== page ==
MILAN (Reuters) - Ferrari boss Sergio Marchionne, who has warned that his glamour team could walk away from Formula One after 2020, said on Thursday he was encouraged by a “change in attitude” from the sport’s owners as they map out F1’s future.
Speaking to analysts in a post-results conference call, the chairman saw a basis for ‘meaningful discussions’ and hoped everything could be resolved by the end of the year.
“I’m encouraged by the change in the attitude that we are seeing from Liberty in terms of the extent of the changes that they’re forecasting in 2021,” he said.
“Probably the biggest indication has been the recognition of the fact that the engine regulations need to reflect sort of the nature of the sport. And we can’t really dumb down engine development just to accommodate new entries, right?
“So the stuff that’s on the table now is potentially workable as a system. The economics are not,” he added. “I think that’s something that we need to go back to Liberty with.”
Commercial rights holders Liberty Media, who took over Formula One in January last year, want to implement a cost cap, improve the racing and have a fairer distribution of revenues to level the playing field.
They also want engines to remain hybrid and road relevant, with the rules making the sport attractive for any new entrants.
Ferrari, the oldest and most successful team, receive special payments to reflect their status.
Critics say the current V6 turbo hybrid engines are too complicated, quiet and costly and need to be simpler, cheaper and noisier.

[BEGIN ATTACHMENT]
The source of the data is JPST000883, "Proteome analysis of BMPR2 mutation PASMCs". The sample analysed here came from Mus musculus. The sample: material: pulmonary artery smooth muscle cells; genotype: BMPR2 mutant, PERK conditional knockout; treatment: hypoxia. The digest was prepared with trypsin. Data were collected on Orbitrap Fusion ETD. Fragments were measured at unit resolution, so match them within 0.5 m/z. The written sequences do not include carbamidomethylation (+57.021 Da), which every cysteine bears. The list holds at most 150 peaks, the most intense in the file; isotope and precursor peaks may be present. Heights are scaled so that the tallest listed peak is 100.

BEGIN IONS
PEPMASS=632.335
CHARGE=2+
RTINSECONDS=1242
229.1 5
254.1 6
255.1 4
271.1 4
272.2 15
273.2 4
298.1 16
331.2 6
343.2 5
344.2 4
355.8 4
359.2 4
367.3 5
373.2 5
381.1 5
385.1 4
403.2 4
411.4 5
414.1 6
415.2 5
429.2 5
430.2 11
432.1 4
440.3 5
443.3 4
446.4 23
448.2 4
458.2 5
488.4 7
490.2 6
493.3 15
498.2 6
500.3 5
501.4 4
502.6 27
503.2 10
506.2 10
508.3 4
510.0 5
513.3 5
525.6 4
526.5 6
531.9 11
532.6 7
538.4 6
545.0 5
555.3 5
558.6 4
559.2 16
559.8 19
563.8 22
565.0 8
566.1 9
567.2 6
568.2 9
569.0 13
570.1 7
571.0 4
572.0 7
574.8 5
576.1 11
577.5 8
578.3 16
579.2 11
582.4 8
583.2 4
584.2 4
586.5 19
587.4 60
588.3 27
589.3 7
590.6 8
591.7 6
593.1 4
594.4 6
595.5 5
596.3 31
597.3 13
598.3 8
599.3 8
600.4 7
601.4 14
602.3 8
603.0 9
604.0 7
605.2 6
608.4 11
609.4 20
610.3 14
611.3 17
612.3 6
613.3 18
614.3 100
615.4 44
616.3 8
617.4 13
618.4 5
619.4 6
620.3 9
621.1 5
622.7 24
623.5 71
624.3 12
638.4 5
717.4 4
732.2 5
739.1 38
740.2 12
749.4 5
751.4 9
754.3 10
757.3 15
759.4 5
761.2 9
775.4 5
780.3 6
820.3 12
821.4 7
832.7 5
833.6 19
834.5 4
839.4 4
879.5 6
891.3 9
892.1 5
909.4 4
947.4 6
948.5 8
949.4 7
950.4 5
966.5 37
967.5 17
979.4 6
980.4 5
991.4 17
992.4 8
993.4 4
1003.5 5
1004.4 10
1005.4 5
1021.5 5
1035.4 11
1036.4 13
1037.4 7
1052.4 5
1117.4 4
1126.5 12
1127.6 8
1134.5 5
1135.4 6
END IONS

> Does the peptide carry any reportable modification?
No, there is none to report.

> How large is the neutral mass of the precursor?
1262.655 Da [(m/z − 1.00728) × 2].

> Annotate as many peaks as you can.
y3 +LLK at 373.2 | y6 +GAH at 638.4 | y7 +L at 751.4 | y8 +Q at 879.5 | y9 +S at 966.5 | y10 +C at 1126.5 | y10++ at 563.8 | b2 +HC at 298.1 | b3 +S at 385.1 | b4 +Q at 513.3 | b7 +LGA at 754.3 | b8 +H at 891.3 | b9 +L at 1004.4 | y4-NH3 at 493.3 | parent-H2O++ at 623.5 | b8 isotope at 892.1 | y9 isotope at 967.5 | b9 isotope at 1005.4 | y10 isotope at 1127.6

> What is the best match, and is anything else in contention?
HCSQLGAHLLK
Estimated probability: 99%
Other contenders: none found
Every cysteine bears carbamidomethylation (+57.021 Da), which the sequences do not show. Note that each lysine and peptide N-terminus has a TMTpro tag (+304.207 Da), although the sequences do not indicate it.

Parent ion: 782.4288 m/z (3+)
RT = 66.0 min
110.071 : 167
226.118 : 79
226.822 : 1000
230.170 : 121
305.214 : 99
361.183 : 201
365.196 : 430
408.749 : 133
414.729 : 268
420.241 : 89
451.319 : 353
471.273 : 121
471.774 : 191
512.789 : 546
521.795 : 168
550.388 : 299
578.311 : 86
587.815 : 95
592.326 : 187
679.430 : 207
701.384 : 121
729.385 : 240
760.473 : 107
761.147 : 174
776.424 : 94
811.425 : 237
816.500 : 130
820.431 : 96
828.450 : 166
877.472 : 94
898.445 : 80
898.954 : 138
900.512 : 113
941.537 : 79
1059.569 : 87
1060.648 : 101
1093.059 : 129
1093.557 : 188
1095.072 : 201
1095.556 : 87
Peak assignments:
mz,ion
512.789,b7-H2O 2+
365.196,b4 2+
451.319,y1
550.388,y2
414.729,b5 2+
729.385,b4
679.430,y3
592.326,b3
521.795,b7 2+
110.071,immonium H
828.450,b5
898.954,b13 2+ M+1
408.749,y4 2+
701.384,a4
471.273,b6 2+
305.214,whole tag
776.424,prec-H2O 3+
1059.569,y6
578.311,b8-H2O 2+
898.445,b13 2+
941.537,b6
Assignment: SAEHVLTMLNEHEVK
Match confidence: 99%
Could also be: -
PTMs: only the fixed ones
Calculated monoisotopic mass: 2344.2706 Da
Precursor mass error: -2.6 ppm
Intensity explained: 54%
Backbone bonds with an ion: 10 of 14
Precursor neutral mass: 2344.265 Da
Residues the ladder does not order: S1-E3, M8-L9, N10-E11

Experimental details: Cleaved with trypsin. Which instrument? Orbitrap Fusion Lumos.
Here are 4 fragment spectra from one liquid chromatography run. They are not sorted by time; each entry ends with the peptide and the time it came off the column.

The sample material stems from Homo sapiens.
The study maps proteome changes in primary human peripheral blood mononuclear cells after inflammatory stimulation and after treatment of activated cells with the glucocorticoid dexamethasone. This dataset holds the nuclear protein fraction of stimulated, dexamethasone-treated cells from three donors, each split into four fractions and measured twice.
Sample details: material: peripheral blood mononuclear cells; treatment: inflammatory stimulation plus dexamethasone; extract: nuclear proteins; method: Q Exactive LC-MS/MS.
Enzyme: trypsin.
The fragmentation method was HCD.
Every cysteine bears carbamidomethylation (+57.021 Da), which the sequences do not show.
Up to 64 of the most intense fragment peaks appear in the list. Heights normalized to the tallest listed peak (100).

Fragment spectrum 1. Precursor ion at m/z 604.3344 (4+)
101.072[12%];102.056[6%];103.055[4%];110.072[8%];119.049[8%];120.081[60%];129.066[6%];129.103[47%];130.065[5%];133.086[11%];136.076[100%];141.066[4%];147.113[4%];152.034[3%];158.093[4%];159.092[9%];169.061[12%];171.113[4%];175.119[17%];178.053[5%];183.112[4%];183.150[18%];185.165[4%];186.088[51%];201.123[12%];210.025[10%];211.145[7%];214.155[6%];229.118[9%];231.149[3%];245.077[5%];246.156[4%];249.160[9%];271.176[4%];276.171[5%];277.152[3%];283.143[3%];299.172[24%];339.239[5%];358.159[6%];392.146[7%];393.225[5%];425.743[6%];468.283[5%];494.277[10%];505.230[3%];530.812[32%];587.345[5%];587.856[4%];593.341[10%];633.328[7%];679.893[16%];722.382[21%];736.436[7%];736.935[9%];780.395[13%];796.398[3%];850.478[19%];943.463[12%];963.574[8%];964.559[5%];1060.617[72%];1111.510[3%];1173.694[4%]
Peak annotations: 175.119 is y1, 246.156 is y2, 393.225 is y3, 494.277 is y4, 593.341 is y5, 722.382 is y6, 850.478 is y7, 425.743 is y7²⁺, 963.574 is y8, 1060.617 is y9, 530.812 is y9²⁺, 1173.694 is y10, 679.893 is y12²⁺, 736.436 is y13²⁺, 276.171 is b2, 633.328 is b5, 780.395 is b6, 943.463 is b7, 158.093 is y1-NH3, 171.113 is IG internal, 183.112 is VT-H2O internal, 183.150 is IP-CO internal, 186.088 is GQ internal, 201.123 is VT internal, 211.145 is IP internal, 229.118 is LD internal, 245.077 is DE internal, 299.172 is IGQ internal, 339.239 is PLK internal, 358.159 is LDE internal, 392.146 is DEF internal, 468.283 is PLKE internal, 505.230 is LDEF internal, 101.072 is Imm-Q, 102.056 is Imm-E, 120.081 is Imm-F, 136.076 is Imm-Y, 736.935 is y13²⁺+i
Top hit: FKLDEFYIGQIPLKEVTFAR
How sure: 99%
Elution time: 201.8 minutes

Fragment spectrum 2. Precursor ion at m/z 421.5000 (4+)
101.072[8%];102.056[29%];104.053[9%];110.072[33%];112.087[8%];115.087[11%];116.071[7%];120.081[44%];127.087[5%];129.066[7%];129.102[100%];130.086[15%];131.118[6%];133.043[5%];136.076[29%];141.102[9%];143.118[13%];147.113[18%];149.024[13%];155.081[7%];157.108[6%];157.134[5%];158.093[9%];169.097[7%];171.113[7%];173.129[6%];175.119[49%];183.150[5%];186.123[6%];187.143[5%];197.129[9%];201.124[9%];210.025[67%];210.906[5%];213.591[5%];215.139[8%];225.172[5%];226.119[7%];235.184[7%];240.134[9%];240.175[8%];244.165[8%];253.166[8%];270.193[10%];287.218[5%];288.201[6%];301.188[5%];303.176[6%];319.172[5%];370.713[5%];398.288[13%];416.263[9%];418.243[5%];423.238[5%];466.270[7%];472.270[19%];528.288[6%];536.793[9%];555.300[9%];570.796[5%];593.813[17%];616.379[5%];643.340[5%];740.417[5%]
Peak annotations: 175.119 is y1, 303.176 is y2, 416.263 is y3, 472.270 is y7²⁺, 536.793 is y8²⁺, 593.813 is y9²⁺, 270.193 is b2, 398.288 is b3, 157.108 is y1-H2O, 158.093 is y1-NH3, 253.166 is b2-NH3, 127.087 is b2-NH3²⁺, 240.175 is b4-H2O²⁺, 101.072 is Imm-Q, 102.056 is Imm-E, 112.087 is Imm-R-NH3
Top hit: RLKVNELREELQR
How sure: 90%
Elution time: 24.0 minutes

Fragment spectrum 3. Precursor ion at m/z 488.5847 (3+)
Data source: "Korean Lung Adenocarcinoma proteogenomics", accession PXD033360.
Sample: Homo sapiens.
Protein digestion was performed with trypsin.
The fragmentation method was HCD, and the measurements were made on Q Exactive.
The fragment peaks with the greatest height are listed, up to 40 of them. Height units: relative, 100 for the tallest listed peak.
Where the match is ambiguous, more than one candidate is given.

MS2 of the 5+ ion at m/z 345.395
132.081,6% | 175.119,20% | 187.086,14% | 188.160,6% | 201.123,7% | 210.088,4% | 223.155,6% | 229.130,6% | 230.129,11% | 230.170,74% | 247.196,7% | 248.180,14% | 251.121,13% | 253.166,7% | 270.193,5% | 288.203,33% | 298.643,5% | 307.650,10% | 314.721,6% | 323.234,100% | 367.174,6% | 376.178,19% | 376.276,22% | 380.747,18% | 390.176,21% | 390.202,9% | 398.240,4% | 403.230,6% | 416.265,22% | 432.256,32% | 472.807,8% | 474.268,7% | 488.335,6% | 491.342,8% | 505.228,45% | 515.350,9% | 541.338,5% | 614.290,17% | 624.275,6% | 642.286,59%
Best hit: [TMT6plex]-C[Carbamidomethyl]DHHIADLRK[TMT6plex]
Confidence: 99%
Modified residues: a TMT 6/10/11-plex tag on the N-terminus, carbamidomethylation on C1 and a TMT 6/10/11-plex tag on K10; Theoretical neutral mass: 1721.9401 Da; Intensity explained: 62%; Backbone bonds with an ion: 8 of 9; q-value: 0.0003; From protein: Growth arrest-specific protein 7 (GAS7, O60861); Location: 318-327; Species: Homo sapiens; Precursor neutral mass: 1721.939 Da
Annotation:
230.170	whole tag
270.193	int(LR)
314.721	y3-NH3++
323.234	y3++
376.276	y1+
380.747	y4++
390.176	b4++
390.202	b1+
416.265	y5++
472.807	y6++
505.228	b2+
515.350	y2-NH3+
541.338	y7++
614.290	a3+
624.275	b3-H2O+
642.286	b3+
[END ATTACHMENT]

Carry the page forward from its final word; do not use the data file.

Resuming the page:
Marchionne has warned in the past against standardization, which he has compared to the U.S. stock car racing series NASCAR.
“I think we now have enough of a basis to try start having meaningful discussions. And hopefully, we’ll get it all resolved by the end of this year one way or the other,” said the chairman.
Marchionne said budget cap discussions were “more encompassing in nature than just dealing with engine development” but he could see value in removing some of the costs associated with aerodynamic development.
“The important thing for us... is that we don’t touch the nature of the technical development of the powertrains because that is at the heart of what Ferrari does for a living,” he emphasized.
“I think we need to continue to work with Liberty with the commercial rights holders and with the (governing) FIA to try and bring about a sensible equilibrium. If we can’t, as I said before, we’ll just pull out.
“But we’re not there today. I think we owe the sport a phenomenal effort to try and bring about closure of these items. We’ll try and get that done before the end of this year.”
Reporting by Agnieszka Flak, writing by Alan Baldwin, editing by Christian Radnedge